BURN-E is a dedicated, hard-working robot that finds himself locked out of his ship and quickly learns that completing a simple task can often be a difficult endeavor. This short was originally included with the WALL-E DVD/Blu-ray release and overlaps with events from the film. There’s a definite Chuck Jones quality to the ‘born loser’ concept and speedy editing. The final effect is a smidge depressing, but is particularly outstanding, due to a number of visual references to Stanley Kubrick films, including The Shining, Clockwork Orange, and 2001: A Space Odyssey. BURN-E is presented in 2.35:1 widescreen and is made to match the look of WALL-E, including all the crisp textures and sharp details (the smoke and dust effects are especially nice). Colour qualities are mostly muted, but there are plenty of aggressive pops of colour. The Dolby Digital 5.1 soundtrack also appropriately mimics the expert sound designer Ben Burtt’s work on WALL-E, including plenty of wistful directional enhancements. J.A.C. Redford’s music includes entries from Thomas Newman’s WALL-E soundtrack and may be the most ‘theatrical’ of all the shot soundtracks. Included is a commentary from director Angus MacLane.

Partly Cloudy

Inspired by Dumbo, this short features baby-delivering storks that receive their special packages high in the stratosphere, from clouds that sculpt babies and bring them to life. Originally preceding Up in theaters (and appearing on its DVD/Blu-ray release), Partly Cloudy is one of the more ‘precious’ shorts here. Had it been any longer it may have been too precious, but in bite-sized form it’s pretty charming and even includes a handful of potent belly laughs. Partly Cloudy is presented in 1.78:1 widescreen and is a particularly bright short. Contrast levels are set high enough that the animation looks a bit ‘chunky’ at times, but the soft qualities of the cloud characters are still very well represented. The Dolby Digital 5.1 soundtrack isn’t given an excess of stuff to do, but the sky environment offers a nice wide range of sound throughout the stereo and surround channels. The damage done to the poor stork offers the soundtrack some nice punch as well. Included is a commentary from director Peter Sohn.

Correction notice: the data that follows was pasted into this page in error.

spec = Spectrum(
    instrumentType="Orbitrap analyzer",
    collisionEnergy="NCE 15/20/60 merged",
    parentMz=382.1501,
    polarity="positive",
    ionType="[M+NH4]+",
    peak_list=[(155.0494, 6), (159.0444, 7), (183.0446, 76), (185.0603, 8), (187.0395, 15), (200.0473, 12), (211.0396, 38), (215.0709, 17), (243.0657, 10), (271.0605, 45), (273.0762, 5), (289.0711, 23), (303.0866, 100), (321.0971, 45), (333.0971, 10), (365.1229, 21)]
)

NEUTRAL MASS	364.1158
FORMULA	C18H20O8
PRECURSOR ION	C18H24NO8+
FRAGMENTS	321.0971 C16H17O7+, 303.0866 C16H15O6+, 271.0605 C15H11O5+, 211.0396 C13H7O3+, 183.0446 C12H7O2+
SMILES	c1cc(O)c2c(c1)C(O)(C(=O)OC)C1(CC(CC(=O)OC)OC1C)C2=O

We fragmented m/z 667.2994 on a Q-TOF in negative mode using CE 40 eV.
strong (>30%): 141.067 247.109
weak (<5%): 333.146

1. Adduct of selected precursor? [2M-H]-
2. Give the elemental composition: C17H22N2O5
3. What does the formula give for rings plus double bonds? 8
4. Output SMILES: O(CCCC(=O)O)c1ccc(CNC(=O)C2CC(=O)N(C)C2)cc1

Pixar Short Film Collection 2

Dug's Special Mission

Dug the Dog is sent on a foolish mission by Alpha, Beta and Gamma so that they can hunt for the Bird of Paradise Falls by themselves. Soon, Dug discovers that where he belongs is not where he’s been looking. Dug’s Special Mission was originally included with the DVD/Blu-ray release of Up and, like BURN-E, overlaps with the events of the feature film. Dug’s Special Mission is presented in 1.78:1 widescreen and, also like BURN-E, it matches the look of its theatrical equivalent, including all the awesome rock and fur textures. The colour quality is generally natural, but includes eclectic bits of pop via Kevin the bird and the dogs’ little red collar lights. This Dolby Digital 5.1 soundtrack is particularly impressive throughout the channels. There’s a lot of subtle ambience and bombastic action in the sound here. Along with Up’s original voice cast, original composer Michael Giacchino has written the music for this one, which gives it a extra bounce of credibility. Included is a commentary with director Ronnie del Carmen and supervising director Brad Winemiller.